Dear Brothers and Sisters,
Earlier this year, I got an envelope in the mail. These days, when you get physical mail, people get excited about it. This one though, wasn’t such a good one to receive. Yes, I know, I should do my civic service as a citizen of this country, but I was being called up to serve on jury.
I called the number on the first day and thought I wouldn’t be called in. I got called in.
I thought, surely, I’ll be dismissed like last time. I didn’t get dismissed.
During the jury selection process, I thought they’d send me home. The attorneys didn’t send me home.
After a week of testimonies, we started deliberations as a jury. I really wanted to see if we can get it done and go home. I asked if those that have previous experience on a jury would like to be the foreman. They selected me to serve as foreman.
After two days of deliberations, we reached a verdict. Now, the instructions on the form they gave us seemed to indicate that if the defendant was guilty for the more serious offense, than we were to leave the document for the lighter offense blank. All twelve of us conferred and came to that conclusion. We let the bailiff know that we were ready for the judge. We filed out of the deliberation room and back into the court room.
The judge read the charges again and asked the foreman, me, to give the verdict. But he proceeded to ask about the first count, the lesser of the two charges. Remember, we left that one blank. He asked, “Do you have a verdict?” I stood there like a deer caught in headlights. We had a verdict for the other charge, but not that one! Then with a deep frown, the judge asked again, “Do you have a verdict or not?” this time, almost yelling, “It’s a yes or no question!”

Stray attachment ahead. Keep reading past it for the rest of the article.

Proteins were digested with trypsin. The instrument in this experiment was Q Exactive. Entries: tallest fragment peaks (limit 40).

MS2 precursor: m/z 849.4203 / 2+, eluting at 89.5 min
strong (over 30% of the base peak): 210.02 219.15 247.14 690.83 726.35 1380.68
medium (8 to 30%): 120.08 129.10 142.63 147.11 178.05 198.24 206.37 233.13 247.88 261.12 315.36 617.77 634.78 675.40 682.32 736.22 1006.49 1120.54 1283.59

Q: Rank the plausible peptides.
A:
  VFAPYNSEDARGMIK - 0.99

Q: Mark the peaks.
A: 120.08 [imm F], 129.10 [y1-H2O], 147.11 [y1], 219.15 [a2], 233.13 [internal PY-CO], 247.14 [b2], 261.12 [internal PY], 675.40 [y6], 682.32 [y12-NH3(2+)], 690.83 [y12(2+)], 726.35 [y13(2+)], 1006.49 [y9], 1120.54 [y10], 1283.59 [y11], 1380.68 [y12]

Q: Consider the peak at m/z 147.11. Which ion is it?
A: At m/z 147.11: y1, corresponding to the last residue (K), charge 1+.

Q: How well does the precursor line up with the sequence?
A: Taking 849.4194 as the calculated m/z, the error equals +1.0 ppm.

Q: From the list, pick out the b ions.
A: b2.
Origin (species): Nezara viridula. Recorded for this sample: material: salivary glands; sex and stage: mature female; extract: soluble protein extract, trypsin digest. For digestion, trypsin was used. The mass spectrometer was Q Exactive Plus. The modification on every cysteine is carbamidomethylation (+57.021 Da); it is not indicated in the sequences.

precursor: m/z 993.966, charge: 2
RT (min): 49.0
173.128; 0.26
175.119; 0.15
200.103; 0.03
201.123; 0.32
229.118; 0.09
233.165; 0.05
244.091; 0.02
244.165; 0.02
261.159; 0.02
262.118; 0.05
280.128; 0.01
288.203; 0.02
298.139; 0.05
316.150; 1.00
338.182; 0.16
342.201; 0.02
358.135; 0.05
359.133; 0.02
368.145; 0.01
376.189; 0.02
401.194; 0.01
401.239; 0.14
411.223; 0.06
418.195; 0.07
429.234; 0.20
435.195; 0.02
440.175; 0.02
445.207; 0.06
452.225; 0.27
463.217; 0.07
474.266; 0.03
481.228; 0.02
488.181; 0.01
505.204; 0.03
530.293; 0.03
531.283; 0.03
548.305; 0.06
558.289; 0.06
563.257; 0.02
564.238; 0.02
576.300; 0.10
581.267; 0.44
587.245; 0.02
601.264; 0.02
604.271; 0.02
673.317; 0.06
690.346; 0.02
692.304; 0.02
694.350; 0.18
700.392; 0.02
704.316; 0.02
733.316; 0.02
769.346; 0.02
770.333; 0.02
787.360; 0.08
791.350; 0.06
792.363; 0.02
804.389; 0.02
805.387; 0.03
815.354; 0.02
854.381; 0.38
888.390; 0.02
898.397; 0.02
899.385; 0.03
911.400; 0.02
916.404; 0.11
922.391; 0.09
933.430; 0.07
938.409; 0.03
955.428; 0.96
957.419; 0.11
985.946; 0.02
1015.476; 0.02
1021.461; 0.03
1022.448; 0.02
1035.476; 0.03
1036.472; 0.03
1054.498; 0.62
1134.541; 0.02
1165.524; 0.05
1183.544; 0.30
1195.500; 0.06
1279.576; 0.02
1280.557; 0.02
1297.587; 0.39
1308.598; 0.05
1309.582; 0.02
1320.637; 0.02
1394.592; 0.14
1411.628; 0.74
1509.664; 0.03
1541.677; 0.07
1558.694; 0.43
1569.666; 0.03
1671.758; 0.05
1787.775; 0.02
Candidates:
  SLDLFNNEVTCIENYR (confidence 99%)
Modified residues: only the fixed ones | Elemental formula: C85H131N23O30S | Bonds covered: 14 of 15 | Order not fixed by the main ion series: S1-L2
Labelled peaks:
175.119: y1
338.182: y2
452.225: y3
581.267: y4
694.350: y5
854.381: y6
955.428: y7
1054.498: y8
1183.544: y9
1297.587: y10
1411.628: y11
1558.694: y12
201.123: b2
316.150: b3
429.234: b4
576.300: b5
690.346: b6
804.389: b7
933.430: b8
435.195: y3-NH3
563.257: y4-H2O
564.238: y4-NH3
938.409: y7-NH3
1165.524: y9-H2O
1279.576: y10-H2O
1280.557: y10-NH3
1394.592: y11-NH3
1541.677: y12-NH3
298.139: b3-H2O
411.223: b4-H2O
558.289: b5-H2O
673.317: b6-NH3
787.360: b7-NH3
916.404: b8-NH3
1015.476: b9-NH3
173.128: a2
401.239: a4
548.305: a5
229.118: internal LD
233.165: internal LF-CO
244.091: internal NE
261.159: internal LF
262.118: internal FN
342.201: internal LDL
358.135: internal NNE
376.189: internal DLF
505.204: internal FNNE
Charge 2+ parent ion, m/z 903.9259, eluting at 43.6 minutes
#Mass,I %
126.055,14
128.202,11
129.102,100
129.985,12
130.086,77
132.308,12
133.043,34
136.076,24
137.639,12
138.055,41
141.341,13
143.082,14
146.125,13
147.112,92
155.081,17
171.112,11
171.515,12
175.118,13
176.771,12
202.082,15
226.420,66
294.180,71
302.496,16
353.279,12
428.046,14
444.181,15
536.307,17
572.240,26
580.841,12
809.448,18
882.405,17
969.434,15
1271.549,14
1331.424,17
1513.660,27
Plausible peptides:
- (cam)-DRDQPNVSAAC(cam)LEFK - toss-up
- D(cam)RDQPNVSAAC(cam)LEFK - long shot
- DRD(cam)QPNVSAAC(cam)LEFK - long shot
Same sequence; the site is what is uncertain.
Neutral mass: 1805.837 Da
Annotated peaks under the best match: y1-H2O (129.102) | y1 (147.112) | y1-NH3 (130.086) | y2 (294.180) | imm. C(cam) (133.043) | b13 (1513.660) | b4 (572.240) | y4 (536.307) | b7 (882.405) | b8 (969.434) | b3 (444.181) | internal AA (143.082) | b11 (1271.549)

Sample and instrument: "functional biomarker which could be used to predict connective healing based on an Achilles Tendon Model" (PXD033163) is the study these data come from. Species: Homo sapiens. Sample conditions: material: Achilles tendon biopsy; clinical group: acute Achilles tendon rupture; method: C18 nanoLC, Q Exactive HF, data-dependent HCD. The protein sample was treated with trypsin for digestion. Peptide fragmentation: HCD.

I think my heart skipped a beat. I was sure I was going to be charged with contempt. I think I barely got an answer out saying something like we have one for the other charge… He immediately dismissed us and told us to go back into the deliberation room. We all, myself especially, felt like a school boy being sent to the principal’s office. Inside, we talked and filled out the documents as he desired. We came back out and finally, we were able to satisfy the judge. We were dismissed and he even encouraged us to talk to the attorneys afterwards. I didn’t want any part of it afterwards. I headed home. I was glad it was over.
On Sunday, we’ll be looking at the second half of Galatians chapter 3. Paul seems to ‘make his case’ for defending the gospel against what the Judaizers were teaching about circumcision and the Law of Moses. We’ll look at what that meant for the Christians in Galatia and how it relates to us as well.